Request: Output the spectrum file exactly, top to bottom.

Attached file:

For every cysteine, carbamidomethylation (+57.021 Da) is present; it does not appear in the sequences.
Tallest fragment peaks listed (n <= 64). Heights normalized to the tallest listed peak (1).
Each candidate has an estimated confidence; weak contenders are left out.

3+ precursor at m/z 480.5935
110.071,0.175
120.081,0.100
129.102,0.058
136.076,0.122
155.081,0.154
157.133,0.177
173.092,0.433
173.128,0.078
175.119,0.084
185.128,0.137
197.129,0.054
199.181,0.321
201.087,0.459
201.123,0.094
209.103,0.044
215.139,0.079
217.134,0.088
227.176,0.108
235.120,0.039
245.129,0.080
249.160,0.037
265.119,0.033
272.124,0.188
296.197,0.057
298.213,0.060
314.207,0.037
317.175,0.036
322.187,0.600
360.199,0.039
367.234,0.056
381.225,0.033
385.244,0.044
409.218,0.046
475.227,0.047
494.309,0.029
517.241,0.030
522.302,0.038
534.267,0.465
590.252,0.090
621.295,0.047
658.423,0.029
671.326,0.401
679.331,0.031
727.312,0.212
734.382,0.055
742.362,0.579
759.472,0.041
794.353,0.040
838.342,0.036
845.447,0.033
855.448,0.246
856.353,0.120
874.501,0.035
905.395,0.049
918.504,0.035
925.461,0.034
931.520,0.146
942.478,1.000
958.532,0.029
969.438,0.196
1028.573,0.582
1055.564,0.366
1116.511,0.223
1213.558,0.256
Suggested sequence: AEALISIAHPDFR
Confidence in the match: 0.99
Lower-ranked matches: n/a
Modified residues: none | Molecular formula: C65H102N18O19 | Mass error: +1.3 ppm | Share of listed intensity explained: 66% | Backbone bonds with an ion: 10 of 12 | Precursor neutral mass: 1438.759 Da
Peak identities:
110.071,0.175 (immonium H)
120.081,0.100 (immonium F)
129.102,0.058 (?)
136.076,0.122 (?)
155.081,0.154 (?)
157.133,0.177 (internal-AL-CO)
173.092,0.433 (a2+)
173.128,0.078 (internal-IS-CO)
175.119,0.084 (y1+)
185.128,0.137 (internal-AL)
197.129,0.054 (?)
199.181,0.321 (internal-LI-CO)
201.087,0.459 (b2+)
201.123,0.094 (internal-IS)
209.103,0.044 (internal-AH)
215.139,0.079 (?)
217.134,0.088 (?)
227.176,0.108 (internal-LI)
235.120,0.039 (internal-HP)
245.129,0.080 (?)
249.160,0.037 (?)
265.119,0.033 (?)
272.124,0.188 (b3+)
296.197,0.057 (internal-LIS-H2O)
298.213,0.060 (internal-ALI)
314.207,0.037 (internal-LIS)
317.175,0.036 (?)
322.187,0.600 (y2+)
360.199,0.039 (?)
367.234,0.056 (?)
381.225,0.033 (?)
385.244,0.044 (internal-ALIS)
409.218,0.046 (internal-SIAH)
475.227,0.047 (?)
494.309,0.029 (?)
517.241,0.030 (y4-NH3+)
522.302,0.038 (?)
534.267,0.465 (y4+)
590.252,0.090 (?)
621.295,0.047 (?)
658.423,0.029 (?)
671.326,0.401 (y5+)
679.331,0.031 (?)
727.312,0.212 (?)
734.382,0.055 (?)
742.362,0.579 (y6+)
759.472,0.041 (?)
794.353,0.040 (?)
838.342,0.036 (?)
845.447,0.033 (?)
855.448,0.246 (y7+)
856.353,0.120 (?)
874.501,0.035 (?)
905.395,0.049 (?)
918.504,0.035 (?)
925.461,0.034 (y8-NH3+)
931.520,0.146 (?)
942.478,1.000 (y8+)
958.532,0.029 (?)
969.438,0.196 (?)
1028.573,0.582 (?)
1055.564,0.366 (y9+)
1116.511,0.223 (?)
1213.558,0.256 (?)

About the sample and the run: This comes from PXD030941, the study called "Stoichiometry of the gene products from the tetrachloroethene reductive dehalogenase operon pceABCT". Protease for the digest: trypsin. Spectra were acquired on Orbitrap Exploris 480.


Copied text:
For every cysteine, carbamidomethylation (+57.021 Da) is present; it does not appear in the sequences.
Tallest fragment peaks listed (n <= 64). Heights normalized to the tallest listed peak (1).
Each candidate has an estimated confidence; weak contenders are left out.

3+ precursor at m/z 480.5935
110.071,0.175
120.081,0.100
129.102,0.058
136.076,0.122
155.081,0.154
157.133,0.177
173.092,0.433
173.128,0.078
175.119,0.084
185.128,0.137
197.129,0.054
199.181,0.321
201.087,0.459
201.123,0.094
209.103,0.044
215.139,0.079
217.134,0.088
227.176,0.108
235.120,0.039
245.129,0.080
249.160,0.037
265.119,0.033
272.124,0.188
296.197,0.057
298.213,0.060
314.207,0.037
317.175,0.036
322.187,0.600
360.199,0.039
367.234,0.056
381.225,0.033
385.244,0.044
409.218,0.046
475.227,0.047
494.309,0.029
517.241,0.030
522.302,0.038
534.267,0.465
590.252,0.090
621.295,0.047
658.423,0.029
671.326,0.401
679.331,0.031
727.312,0.212
734.382,0.055
742.362,0.579
759.472,0.041
794.353,0.040
838.342,0.036
845.447,0.033
855.448,0.246
856.353,0.120
874.501,0.035
905.395,0.049
918.504,0.035
925.461,0.034
931.520,0.146
942.478,1.000
958.532,0.029
969.438,0.196
1028.573,0.582
1055.564,0.366
1116.511,0.223
1213.558,0.256
Suggested sequence: AEALISIAHPDFR
Confidence in the match: 0.99
Lower-ranked matches: n/a
Modified residues: none | Molecular formula: C65H102N18O19 | Mass error: +1.3 ppm | Share of listed intensity explained: 66% | Backbone bonds with an ion: 10 of 12 | Precursor neutral mass: 1438.759 Da
Peak identities:
110.071,0.175 (immonium H)
120.081,0.100 (immonium F)
129.102,0.058 (?)
136.076,0.122 (?)
155.081,0.154 (?)
157.133,0.177 (internal-AL-CO)
173.092,0.433 (a2+)
173.128,0.078 (internal-IS-CO)
175.119,0.084 (y1+)
185.128,0.137 (internal-AL)
197.129,0.054 (?)
199.181,0.321 (internal-LI-CO)
201.087,0.459 (b2+)
201.123,0.094 (internal-IS)
209.103,0.044 (internal-AH)
215.139,0.079 (?)
217.134,0.088 (?)
227.176,0.108 (internal-LI)
235.120,0.039 (internal-HP)
245.129,0.080 (?)
249.160,0.037 (?)
265.119,0.033 (?)
272.124,0.188 (b3+)
296.197,0.057 (internal-LIS-H2O)
298.213,0.060 (internal-ALI)
314.207,0.037 (internal-LIS)
317.175,0.036 (?)
322.187,0.600 (y2+)
360.199,0.039 (?)
367.234,0.056 (?)
381.225,0.033 (?)
385.244,0.044 (internal-ALIS)
409.218,0.046 (internal-SIAH)
475.227,0.047 (?)
494.309,0.029 (?)
517.241,0.030 (y4-NH3+)
522.302,0.038 (?)
534.267,0.465 (y4+)
590.252,0.090 (?)
621.295,0.047 (?)
658.423,0.029 (?)
671.326,0.401 (y5+)
679.331,0.031 (?)
727.312,0.212 (?)
734.382,0.055 (?)
742.362,0.579 (y6+)
759.472,0.041 (?)
794.353,0.040 (?)
838.342,0.036 (?)
845.447,0.033 (?)
855.448,0.246 (y7+)
856.353,0.120 (?)
874.501,0.035 (?)
905.395,0.049 (?)
918.504,0.035 (?)
925.461,0.034 (y8-NH3+)
931.520,0.146 (?)
942.478,1.000 (y8+)
958.532,0.029 (?)
969.438,0.196 (?)
1028.573,0.582 (?)
1055.564,0.366 (y9+)
1116.511,0.223 (?)
1213.558,0.256 (?)

About the sample and the run: This comes from PXD030941, the study called "Stoichiometry of the gene products from the tetrachloroethene reductive dehalogenase operon pceABCT". Protease for the digest: trypsin. Spectra were acquired on Orbitrap Exploris 480.